Husbands Fealing: Exactly…this is really important and, again, would take a few paragraphs to give examples of how this could work.  Perhaps the best answer to this question is found in the literature.  Someone should do a brief literature search to give readers of the article ability to explore this topic in more detail.  Attached, please find a report on this topic that a colleague and I prepared for the National Science Foundation (NSF) in fulfilment of a grant from NSF. We also published a special issue of American Behavioral Scientist in May 2018: http://journals.sagepub.com/toc/absb/62/5.

Let’s keep this conversation going! We need to hear from you on other ways we can broaden and raise awareness on key themes related to diversity and inclusion at Georgia Tech. Send your questions to Carmen Wagster, carmen.wagster@design.gatech.edu, and we will continue this discussion to help us all pursue a more diverse and inclusive community here at Georgia Tech.

The College of Design Diversity and Inclusion Council members include Julie Kim, Associate Chair for the School of Architecture; Catherine Ross, Harry West Professor for the School of City and Regional Planning and Director for the Center for Quality Growth and Regional Development; Jerry Ulrich, Associate Professor for the School of Music; Xinyi Song, Assistant Professor for the School of Building Construction; Michelle Rinehart, ex-officio Council member and Associate Dean for Academic Affairs and Outreach for the College of Design; Astha Bhavsar, undergraduate student, School of Architecture; and Chirag Venkatesan, graduate student, School of Building Construction.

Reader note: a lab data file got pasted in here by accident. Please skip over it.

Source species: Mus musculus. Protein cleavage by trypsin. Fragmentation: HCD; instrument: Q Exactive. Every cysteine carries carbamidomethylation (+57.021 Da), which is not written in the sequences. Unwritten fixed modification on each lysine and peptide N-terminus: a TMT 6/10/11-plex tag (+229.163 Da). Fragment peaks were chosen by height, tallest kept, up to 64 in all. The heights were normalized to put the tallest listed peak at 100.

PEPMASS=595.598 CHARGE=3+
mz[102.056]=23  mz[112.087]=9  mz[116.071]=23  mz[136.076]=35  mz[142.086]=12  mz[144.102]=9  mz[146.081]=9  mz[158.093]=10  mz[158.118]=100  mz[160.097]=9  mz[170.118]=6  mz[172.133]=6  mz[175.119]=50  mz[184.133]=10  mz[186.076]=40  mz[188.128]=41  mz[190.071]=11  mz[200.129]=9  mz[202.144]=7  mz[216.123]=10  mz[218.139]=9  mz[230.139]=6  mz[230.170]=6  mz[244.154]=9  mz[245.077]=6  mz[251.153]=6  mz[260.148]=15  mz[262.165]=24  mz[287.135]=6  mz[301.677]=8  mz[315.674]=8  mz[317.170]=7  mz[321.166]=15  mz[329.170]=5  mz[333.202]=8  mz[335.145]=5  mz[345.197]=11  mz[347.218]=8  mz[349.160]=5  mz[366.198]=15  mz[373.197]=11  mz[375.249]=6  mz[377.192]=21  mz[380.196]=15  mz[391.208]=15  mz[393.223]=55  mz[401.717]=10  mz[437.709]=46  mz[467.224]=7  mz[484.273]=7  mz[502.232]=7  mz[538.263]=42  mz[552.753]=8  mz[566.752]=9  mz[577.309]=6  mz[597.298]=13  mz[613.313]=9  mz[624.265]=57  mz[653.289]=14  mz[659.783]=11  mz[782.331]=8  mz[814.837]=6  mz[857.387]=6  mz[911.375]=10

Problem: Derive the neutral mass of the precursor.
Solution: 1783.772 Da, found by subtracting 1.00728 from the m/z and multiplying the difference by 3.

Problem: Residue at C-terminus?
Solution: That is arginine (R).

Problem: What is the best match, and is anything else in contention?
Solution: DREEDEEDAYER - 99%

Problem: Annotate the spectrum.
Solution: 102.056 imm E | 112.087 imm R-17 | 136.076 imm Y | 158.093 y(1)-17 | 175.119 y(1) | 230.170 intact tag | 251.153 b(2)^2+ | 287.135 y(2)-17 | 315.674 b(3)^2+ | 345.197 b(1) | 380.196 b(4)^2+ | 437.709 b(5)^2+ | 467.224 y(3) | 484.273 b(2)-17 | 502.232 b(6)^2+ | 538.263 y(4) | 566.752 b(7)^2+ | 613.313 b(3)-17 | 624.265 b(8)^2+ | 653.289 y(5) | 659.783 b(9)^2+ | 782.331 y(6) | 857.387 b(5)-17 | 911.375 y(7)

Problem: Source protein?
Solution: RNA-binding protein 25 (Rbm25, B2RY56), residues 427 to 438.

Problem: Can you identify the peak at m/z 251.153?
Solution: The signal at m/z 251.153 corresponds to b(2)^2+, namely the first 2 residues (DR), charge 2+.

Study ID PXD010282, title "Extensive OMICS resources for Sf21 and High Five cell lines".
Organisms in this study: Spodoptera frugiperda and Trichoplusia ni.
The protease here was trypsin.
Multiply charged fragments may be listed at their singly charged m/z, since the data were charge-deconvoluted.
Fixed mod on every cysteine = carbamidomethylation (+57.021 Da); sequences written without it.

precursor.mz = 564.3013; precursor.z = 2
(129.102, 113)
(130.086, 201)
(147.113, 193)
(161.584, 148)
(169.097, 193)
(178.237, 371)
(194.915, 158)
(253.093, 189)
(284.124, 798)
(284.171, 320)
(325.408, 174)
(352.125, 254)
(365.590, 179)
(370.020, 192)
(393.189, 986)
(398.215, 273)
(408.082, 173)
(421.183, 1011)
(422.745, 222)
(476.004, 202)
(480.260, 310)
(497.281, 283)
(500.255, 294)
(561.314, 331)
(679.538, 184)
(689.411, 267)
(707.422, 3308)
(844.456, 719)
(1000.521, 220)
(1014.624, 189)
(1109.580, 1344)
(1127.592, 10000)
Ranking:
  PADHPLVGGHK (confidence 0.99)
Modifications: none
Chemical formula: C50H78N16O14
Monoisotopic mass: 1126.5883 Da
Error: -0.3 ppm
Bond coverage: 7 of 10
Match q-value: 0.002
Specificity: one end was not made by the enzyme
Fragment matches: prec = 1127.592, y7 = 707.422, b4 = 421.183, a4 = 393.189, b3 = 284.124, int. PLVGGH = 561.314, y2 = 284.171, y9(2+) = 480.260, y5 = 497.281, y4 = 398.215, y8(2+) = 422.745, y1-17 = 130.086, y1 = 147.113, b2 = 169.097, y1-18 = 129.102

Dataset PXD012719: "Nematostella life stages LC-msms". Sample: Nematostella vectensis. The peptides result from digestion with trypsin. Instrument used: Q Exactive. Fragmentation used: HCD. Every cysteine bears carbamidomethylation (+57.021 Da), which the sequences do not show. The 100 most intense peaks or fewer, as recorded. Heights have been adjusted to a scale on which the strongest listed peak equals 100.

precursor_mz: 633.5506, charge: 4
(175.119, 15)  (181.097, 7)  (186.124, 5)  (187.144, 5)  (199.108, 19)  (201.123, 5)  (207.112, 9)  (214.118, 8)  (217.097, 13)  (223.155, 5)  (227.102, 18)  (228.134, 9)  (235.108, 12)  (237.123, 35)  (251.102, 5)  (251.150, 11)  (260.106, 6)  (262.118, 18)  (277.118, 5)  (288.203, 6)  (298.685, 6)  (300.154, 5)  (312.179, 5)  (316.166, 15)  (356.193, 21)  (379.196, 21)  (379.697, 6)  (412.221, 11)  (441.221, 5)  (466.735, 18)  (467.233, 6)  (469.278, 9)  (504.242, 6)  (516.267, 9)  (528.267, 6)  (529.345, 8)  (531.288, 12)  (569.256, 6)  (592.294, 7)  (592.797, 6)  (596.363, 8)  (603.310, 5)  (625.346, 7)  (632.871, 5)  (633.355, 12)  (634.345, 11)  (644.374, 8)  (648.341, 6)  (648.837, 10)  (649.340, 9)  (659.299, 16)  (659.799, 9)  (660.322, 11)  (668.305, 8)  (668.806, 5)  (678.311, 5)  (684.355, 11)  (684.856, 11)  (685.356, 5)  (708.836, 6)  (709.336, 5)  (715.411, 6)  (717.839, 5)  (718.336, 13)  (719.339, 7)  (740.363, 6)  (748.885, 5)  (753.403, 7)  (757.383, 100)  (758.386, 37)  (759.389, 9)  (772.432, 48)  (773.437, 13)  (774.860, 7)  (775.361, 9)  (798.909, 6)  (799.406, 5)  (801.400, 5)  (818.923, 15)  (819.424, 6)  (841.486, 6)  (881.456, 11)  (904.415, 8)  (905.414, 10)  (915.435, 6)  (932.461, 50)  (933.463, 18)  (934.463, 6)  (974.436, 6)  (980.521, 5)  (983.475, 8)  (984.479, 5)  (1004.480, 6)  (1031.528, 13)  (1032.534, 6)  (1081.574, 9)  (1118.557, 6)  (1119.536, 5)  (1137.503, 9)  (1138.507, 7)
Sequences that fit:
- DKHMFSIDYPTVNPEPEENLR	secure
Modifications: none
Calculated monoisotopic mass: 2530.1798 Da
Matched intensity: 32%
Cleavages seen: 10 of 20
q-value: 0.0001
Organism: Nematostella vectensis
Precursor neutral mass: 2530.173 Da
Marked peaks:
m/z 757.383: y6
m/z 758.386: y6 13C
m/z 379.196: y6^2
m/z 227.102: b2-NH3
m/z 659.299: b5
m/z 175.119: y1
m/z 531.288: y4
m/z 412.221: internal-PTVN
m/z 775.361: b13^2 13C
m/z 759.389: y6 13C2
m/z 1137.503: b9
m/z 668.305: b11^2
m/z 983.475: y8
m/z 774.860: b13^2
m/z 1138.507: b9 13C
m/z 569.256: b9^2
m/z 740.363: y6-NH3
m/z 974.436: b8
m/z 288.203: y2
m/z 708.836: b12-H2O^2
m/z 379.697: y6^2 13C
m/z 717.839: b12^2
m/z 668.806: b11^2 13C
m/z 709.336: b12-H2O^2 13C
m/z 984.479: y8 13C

]]> cwagster3 1 1541786325 2018-11-09 17:58:45 1543521977 2018-11-29 20:06:17 0 0 news The College of Design Diversity and Inclusion Council seeks to foster open dialogue within the College. This fall, the Council invited a panel to share their experiences and start a conversation. The panel also answered questions submitted later.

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2018-11-09T00:00:00-05:00 2018-11-09T00:00:00-05:00 2018-11-09 00:00:00 Carmen Wagster
Marketing and Events Coordinator
Georgia Institute of Technology | School of Architecture
carmen.wagster@design.gatech.edu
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614077 614077 image <![CDATA[College of Design Diversity and Inclusion Panel]]> image/jpeg 1541786052 2018-11-09 17:54:12 1541786052 2018-11-09 17:54:12
<![CDATA[ Helping Residents in the Global South Rebuild and Strengthen Their Communities]]> 32550 Communities in the Global South face unique challenges to managing growth, redevelopment, and economic restructuring.

Faculty in the College of Design are working with residents of these communities to enhance the well-being of the residents. They will discuss their work at a College of Design Research Forum on November 8.

They are working to help communities in the Global South to strengthen climate change resilience, design and build community centers, support economic development, and house the urban poor, said Michael Elliott, an associate professor in the Schools of City and Regional Planning and of Public Policy.

The work allows the residents to invest in their communities in better ways, ways that protect their future more effectively.